Workin’ on the Chef ...
36 SERVO 07.2010
Joe and I have known each other for years, and
live a short drive apart. Jason, on the other hand, is a
friend from Cal Poly Pomona whom we met the fall
of 2009. Being that he lives six hours away from us,
Jason had very limited involvement in the development of our main robot — Disgruntled Chef — so he
focused instead on our LEGO entries.
After deciding how many events we wanted to
compete in — and whether or not we'd actually have
a dedicated group of people working on the project
— we had about six weeks to go "from bits to bots."
At the end of those six weeks was RoboGames, and
as it came down to crunch time it became painfully
apparent that we had spent too much time at the
end of our RoboGames prep, and not enough at the
beginning, which brings us to our first lesson ...
Lesson 1: Schedule
Firstly, let me say that EVERYONE makes this mistake to some extent at some point. Not scheduling
enough workshop time is an easy trap to fall into. It
comes down to setting and abiding by your own
deadlines, so that instead of one mad rush to get
things finished right before game day, you have several smaller rushes many days in advance. It's very easy
to misjudge how long any given task will take, and
admittedly, we would have benefitted from setting a
schedule for ourselves. To put it simply, we didn't
spend enough time in the month or so before
RoboGames that we had to work on our bots, and
instead we left lots of work to the last minute.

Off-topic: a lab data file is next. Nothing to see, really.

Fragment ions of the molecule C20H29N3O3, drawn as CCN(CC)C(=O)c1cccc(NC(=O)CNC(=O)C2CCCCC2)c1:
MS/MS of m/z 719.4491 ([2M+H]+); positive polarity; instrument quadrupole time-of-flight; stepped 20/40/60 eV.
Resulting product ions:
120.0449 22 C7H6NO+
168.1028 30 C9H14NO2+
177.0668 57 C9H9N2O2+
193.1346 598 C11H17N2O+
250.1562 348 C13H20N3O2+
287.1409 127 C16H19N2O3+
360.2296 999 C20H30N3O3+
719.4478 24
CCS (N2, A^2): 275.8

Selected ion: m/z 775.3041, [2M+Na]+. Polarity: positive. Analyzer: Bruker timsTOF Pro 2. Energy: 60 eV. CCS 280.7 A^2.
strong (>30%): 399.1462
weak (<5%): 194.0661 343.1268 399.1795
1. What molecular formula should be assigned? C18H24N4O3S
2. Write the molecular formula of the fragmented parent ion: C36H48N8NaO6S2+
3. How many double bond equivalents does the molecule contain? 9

Though it wasn't a fatal mistake, it certainly was a
About 1-1/2 weeks before RoboGames, our
ComBot "Disgruntled Chef" was drivable, despite
needing a lot more work to be combat-ready. At this
point, we determined that I would be Chef's driver at
the competition. It was wise to make that decision
then because we only had one set of batteries, and
could only charge and recharge them so many times
in the days we had left. This “logic” brought us to
Lesson 2: Practice!
This is particularly pertinent to ComBots. If you're
competing in an event where you have to remotely
and precisely control a vehicle moving at high speeds,
practice is key. If your team has more than one member, choose a "driver" well ahead of time, and make
sure they practice as much as possible. Leading up to
RoboGames, I was driving our 30-pound Disgruntled
Chef 2-3 times a day most days, in about 15 minute
intervals (that's about how long it took to run the batteries down). That driving practice really showed —
and we'll certainly build on that success at our next